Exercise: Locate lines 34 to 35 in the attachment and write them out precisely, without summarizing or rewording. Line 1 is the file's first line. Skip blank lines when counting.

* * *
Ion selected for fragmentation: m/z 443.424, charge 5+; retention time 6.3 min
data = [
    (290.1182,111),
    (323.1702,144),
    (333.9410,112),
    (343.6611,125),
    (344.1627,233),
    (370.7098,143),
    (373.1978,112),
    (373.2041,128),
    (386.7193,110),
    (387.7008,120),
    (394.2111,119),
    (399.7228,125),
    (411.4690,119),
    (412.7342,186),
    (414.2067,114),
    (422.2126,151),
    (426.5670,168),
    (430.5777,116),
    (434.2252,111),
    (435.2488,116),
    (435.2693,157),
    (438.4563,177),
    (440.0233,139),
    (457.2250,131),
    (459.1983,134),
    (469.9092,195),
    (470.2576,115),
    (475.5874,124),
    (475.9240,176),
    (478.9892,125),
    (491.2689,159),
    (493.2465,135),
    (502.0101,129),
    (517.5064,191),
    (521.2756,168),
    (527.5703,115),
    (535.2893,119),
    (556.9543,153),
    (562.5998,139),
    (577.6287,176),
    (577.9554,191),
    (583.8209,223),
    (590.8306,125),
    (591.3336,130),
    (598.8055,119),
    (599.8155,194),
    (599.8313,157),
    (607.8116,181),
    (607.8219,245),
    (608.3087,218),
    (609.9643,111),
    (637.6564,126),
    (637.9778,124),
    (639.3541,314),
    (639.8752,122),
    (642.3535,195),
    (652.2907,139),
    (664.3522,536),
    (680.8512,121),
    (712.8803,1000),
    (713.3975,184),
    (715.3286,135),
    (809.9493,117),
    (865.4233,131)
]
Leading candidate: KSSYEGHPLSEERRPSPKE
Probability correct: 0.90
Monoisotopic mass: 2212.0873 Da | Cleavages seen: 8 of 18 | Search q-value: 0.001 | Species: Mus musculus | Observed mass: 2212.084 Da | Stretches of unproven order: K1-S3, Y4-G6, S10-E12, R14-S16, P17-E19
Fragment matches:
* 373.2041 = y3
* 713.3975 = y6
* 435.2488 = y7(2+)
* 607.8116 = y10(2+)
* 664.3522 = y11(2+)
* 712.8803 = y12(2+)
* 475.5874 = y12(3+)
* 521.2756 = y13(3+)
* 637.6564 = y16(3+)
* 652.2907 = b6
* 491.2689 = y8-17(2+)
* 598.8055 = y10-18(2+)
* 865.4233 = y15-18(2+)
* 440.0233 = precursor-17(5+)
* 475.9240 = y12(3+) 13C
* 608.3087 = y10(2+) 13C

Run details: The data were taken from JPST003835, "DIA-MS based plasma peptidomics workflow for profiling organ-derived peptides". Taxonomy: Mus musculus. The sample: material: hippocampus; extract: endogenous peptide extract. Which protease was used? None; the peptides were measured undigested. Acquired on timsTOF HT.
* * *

    (493.2465,135),
    (502.0101,129),